Can some foot-hater out there explain to us why bare feet are such a big deal to you?

Tuesday, September 20, 2011

My Scathing Analysis of Foot Experts Misinforming the Public

USA Today published an article recently on the dangers of new "barefoot-like" shoe styles. In the report, podiatrists Kendrick Whitney and Michele Colon actually state that high heeled platforms are better for your body than ballet flats or the Vibram Fivefingers. Why? Because a zero-drop shoe – in their professional opinion – is bad for your legs and feet. In the article, Colon decries a particular type of shoe because “there’s no structure, essentially no sole, they’re too flat.”

Run (quickly… and barefoot) from any podiatrist who claims your foot needs “support.” I cringe whenever I hear a foot doctor say the foot needs support, or that such-and-such shoe is bad because it doesn’t offer enough support. And here we have two podiatrists claiming that ultra-hard, immobilizing, high heeled shoes are better for you than low, flexible shoes that allow for natural foot mobility.

It appears to me that podiatrists like Whitney and Colon do not fully understand or appreciate foot physiology. And I am astounded – though perhaps not surprised – that it takes a non-podiatrist like me to set the record straight. They, like so many other members of the medical community and society at large, are simply brainwashed. They are so culturally-biased that they cannot see the obvious about human ambulation or discern "normal" from "natural."

Can you imagine a dentist who sincerely believes that candy for breakfast, lunch and dinner is the best thing you can do for your teeth? If the dentist was deceiving his patients merely to increase his own profits, I would merely despise him. If he were so ignorant of dental hygiene as to sincerely believe his prescription is best, then…. well, I would be truly afraid to be his patient. So is our situation, however, with many of today’s podiatrists. Crazy.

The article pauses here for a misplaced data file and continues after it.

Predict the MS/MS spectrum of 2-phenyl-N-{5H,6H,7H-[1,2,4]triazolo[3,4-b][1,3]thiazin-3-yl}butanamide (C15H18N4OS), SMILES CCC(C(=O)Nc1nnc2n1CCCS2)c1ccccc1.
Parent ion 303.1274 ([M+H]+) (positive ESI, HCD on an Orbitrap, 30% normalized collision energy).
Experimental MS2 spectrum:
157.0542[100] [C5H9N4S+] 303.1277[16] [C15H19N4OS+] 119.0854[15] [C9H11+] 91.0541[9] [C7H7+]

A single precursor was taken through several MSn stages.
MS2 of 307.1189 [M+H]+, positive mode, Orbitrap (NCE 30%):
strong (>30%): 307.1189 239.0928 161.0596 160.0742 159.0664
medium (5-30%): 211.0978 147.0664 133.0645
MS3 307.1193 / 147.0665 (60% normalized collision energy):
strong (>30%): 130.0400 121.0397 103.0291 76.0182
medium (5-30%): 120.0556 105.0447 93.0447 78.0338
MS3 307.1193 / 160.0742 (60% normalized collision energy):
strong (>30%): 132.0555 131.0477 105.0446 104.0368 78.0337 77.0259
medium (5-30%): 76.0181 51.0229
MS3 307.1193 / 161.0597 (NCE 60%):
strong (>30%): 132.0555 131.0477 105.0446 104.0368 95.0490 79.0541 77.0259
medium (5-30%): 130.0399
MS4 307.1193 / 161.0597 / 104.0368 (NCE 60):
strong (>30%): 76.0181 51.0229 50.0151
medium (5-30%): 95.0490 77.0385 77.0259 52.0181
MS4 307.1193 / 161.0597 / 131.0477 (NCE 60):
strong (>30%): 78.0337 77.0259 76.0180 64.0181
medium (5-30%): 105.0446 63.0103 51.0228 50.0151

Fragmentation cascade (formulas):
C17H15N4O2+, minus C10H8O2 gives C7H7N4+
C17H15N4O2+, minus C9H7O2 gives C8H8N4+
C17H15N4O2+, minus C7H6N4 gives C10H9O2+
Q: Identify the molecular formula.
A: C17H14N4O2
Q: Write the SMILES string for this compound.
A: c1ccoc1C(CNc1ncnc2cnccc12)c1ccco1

You do not need shoes. In fact, your feet, knees, hips and spine would be stronger and healthier if you wore shoes less. That is fact based on human anatomy and physiology. I invite Whitney, Colon and their shoe-touting colleagues to show me ANY scientific data that supports a daily necessity for shoes – specifically the shoes they hype with elevated heels, arch supports, cushioning, etc. In The Barefoot Book, I provide many, many references to the primary scientific literature exposing the hazards of shoe use. Whitney and Colon do not tell readers of USA Today that elevated heels unnaturally shorten the Achilles tendon, putting strain on the arch and ultimately causing the arch to fall. They do not mention that narrow toe boxes on shoes cause hallux valgus, bunions and hammer toe. They neglect to inform that arch supports, elevated heels and toe springs immobilize the foot and halt the windlass mechanism, which is so crucial to natural walking. They also forget that athlete’s foot and toenail fungus only infect us when we encase our feet in warm, moist, closed-toe shoes. And maybe they don’t know that the leading cause of knee arthritis (probably) is elevated shoe heels (elderly women get knee arthritis 4x more than elderly men). All of these problems are caused by shoes and rarely seen in barefoot cultures, but suggesting that we go barefoot more seems unimaginable to them.

Here’s a quote from the article: “Best everyday option for most women: “Something with a 1- or 2-inch heel” that’s well constructed and fits well, Colon says. “You’re giving the foot a little bit of an arch. It puts the body in a normal position for walking.””

URGHH. Do you know WHY you’re giving the foot “a little bit of an arch”? Because you are locking the windlass mechanism in the “engaged” position. (Please see my video description of the windlass mechanism). And walking in a 2-inch heel may be “normal” (meaning it’s accepted by the masses), but it is not natural.